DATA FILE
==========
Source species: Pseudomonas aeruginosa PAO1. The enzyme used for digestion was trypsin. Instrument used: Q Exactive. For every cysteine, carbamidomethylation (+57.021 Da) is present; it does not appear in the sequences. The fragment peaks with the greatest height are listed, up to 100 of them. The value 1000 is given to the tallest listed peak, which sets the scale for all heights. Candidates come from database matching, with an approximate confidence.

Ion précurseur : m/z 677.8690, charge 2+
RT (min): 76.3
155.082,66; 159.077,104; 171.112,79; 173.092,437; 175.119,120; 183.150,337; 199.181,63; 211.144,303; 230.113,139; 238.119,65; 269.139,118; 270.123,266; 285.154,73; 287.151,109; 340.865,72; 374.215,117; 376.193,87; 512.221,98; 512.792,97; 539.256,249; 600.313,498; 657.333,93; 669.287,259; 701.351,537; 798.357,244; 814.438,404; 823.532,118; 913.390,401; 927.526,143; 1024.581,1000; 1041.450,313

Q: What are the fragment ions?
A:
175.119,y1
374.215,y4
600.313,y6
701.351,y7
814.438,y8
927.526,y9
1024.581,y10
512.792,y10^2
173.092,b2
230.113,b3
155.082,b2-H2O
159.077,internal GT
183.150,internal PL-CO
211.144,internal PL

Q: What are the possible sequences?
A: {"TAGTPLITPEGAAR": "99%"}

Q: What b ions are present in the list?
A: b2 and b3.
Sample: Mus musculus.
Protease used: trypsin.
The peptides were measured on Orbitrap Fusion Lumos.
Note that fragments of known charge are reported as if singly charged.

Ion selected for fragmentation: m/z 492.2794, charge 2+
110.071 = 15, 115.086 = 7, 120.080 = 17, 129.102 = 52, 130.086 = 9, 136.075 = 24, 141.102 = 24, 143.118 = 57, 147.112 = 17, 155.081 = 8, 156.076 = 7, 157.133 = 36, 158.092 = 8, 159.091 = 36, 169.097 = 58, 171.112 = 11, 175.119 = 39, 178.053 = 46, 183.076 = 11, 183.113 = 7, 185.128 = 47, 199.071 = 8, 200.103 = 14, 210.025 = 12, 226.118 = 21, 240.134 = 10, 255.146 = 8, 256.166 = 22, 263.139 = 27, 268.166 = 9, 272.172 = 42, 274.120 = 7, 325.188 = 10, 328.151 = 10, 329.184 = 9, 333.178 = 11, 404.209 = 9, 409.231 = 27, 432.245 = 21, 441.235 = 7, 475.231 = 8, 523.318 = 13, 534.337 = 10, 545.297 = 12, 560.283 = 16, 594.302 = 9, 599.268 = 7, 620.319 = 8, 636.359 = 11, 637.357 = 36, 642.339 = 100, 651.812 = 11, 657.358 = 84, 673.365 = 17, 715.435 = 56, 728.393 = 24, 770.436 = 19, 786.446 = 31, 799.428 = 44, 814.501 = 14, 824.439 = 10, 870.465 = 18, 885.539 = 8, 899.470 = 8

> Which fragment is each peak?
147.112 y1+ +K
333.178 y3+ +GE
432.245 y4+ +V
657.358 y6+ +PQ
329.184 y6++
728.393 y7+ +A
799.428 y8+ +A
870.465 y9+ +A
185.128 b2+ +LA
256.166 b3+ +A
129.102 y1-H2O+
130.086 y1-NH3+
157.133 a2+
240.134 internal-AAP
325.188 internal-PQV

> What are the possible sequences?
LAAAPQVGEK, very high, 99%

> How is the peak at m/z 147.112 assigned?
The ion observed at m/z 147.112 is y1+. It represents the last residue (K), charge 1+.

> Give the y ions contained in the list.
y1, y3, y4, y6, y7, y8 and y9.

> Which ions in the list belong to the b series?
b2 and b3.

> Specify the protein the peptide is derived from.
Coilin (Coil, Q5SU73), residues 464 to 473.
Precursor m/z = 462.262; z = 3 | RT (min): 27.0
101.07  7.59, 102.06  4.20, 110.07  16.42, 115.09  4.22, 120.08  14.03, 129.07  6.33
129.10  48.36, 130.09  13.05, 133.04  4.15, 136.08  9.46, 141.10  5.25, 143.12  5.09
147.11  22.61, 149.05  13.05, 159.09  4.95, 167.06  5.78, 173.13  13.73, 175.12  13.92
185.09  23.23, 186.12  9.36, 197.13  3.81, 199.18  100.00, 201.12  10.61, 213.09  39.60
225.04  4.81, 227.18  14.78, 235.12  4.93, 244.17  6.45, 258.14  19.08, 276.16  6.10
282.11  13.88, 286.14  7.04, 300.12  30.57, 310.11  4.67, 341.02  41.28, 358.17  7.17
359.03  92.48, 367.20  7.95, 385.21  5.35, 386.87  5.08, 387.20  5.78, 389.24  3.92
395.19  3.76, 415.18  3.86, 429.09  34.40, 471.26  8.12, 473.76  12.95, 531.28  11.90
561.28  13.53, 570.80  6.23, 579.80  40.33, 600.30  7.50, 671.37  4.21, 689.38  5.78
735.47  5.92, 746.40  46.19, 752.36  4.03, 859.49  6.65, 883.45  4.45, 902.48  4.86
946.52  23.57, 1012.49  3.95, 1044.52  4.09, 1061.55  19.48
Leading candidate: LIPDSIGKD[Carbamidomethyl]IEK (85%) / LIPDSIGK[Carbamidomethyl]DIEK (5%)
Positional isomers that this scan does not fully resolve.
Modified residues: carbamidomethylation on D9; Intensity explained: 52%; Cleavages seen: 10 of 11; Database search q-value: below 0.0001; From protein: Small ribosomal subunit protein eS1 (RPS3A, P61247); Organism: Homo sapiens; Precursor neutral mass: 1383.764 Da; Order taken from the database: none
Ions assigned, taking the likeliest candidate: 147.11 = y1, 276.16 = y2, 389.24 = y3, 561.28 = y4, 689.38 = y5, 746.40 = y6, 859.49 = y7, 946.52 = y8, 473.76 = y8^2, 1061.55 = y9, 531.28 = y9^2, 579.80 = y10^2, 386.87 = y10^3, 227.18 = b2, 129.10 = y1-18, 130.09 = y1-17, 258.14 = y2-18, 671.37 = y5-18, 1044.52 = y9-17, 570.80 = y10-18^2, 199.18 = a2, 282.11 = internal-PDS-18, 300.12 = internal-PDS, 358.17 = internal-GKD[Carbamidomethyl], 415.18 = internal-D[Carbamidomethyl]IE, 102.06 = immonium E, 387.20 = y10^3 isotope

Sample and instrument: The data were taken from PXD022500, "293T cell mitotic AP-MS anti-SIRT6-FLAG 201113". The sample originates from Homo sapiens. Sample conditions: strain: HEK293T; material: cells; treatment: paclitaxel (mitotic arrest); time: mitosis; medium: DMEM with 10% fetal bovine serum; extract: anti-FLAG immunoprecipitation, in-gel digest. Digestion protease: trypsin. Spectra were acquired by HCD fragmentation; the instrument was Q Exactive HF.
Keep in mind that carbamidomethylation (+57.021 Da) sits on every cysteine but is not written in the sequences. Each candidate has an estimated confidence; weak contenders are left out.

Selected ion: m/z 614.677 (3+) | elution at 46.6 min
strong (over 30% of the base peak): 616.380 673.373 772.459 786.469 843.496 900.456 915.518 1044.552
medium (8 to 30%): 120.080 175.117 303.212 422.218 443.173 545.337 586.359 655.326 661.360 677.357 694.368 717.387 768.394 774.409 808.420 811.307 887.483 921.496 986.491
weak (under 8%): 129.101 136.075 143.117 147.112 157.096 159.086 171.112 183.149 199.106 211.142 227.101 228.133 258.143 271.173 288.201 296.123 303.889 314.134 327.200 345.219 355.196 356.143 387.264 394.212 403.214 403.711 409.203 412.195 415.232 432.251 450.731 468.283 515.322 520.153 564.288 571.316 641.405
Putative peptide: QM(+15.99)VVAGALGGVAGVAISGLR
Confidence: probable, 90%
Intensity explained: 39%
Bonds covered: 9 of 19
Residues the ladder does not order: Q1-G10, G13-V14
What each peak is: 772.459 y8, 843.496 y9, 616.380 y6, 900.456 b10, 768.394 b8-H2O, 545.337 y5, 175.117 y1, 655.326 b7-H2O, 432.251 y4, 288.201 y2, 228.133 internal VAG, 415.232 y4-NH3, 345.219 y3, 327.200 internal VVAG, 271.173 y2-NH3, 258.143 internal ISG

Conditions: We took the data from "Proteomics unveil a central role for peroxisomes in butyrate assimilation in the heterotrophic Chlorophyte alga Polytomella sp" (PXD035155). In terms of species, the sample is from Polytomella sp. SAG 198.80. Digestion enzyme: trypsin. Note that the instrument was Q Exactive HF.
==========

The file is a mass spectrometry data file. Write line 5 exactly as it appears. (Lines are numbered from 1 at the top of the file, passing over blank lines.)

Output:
Q: What are the fragment ions?